A3 Can Gri do ... ?

A3.1 Can Gri do barcharts?

Gri has no specific command for barcharts, but the operating system can easily rearrange your data into a form that lets Gri draw barcharts. In the following example, the synonym \width is set to the desired width of the bars and \missing is set to an arbitrary missing value. The rest of the code will make sense to any Perl programmer. If you don't know Perl, you should learn it.

    \width = "1"                    // width of bars, in x units
    \missing = "-99"                // missing value
    set missing value \missing
    set x axis 0 6 1
    set y axis 0 20 10 
    draw axes none                  // will get whited out by the chart anyway

    // Create dataset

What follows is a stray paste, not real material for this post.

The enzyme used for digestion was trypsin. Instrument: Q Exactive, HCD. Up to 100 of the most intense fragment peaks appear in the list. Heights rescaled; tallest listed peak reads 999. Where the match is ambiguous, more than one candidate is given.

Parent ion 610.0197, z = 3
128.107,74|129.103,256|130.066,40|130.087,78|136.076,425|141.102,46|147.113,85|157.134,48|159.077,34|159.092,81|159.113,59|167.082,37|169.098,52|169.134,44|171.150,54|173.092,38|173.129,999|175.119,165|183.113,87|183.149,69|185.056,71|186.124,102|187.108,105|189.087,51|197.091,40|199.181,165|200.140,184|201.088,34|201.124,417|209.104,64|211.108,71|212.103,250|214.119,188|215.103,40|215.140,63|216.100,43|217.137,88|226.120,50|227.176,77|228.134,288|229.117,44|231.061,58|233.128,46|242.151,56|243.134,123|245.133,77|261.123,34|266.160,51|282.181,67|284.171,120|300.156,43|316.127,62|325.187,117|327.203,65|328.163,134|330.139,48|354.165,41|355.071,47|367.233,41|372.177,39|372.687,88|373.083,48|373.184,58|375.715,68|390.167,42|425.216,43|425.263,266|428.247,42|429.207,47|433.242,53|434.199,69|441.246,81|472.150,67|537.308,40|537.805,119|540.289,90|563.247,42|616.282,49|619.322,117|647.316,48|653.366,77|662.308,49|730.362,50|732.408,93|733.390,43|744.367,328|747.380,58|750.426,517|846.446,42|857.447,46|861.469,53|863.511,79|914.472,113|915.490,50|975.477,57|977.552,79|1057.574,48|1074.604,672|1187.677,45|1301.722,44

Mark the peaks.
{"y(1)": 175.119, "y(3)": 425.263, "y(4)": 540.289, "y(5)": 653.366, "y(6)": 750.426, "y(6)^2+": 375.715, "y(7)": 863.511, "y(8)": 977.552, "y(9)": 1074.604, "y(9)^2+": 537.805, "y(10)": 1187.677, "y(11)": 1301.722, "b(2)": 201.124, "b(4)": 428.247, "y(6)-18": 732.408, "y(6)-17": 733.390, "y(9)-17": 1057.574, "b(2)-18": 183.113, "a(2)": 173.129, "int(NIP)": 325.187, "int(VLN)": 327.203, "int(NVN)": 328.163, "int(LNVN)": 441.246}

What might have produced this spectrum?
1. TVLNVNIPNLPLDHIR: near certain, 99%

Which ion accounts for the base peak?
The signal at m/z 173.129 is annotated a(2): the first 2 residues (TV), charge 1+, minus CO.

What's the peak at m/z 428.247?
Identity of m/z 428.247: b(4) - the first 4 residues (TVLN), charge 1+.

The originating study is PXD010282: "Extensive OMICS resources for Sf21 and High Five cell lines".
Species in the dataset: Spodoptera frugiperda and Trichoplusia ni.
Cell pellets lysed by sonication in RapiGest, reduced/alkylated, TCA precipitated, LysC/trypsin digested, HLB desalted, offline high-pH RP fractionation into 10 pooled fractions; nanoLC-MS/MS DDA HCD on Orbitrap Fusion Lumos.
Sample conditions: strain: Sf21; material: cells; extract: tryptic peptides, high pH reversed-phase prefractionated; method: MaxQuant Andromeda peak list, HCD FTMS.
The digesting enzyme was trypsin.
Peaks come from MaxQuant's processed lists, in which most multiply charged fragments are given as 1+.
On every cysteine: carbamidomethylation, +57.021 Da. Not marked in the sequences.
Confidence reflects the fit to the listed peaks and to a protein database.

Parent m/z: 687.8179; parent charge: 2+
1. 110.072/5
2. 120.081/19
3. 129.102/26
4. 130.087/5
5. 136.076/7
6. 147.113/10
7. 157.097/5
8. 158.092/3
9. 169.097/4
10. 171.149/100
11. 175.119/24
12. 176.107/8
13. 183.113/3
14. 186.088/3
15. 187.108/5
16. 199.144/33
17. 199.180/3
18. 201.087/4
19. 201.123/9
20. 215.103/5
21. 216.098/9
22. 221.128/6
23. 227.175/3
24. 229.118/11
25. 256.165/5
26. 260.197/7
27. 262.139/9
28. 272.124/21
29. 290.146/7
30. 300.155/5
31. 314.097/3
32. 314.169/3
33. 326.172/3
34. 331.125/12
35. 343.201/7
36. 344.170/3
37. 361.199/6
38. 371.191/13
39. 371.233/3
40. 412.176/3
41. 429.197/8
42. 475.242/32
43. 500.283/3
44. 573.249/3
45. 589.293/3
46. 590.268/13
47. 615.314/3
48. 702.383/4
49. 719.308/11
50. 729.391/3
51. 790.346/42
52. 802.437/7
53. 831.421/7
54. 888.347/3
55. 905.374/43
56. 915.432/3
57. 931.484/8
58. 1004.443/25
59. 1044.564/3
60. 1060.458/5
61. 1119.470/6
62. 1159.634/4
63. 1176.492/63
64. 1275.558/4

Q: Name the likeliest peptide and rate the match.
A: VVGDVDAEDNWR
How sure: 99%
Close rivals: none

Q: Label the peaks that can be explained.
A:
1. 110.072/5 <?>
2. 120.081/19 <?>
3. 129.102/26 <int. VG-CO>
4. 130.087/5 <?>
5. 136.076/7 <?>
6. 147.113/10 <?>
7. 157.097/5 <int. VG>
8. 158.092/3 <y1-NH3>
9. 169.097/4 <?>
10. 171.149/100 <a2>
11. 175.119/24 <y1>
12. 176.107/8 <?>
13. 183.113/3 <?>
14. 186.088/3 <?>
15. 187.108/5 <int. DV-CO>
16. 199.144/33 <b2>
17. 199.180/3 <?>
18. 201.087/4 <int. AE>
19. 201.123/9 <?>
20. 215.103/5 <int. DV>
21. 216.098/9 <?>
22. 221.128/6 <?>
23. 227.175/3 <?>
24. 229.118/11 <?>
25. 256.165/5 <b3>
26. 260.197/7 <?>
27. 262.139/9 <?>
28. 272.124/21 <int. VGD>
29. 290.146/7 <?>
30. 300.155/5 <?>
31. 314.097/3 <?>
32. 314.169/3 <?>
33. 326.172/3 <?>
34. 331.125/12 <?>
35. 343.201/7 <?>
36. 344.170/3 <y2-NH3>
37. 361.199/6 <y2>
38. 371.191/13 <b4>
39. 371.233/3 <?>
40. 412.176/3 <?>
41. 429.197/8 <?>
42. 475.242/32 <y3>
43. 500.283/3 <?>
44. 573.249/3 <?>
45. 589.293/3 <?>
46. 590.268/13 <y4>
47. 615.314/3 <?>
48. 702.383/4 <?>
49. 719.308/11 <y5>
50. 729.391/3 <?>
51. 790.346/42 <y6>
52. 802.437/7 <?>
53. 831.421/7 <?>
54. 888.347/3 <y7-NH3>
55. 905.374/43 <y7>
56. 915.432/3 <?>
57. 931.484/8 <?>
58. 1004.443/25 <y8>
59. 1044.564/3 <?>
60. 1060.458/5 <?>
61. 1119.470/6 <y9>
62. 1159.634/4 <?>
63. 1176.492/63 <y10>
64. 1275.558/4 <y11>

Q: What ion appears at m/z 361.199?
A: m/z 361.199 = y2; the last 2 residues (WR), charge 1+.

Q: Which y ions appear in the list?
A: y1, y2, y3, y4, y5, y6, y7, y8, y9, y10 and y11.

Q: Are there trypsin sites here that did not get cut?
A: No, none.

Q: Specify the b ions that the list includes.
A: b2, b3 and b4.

system cat > barchart.dat << "EOF"
    1 12
    2 14
    3 15
    4 13
    5 10

    // Create barchart style dataset and plot it
    system perl <<"EOF"
    open (IN, "barchart.dat") || die "Cannot open barchart.dat";
    while(<IN>) {
	($x[$i], $y[$i]) = split(' ');
    $n = $i;
    open (TMP, ">tmp") || die "Cannot open tmp";
    for ($i = 0; $i < $n; $i++) {
	print TMP $x[$i] - \width / 2, " ",      0, "\n";
	print TMP $x[$i] - \width / 2, " ", $y[$i], "\n";
	print TMP $x[$i] + \width / 2, " ", $y[$i], "\n";
	print TMP $x[$i] + \width / 2, " ",      0, "\n";
	print TMP \missing, " ", \missing, "\n";
    open tmp
    read columns x y
    set graylevel 0.95
    draw curve filled to 0 y
    set graylevel 0
    draw curve
    draw axes
    draw title "Demonstrate Gri barchart"

A3.2 Can Gri do histograms?

Gri has no specific command for histograms, but the operating system can easily rearrange your data into a histogram format.

Here is Gri code to do it:

    open "histogram -l 0 -h 10 -i 0.5 < inputfile |"
    read columns x y // y is number of obs
    draw curve filled to 0 y

where histogram is a perlscript which creates a histogram file named inputfile. An example of histogram is: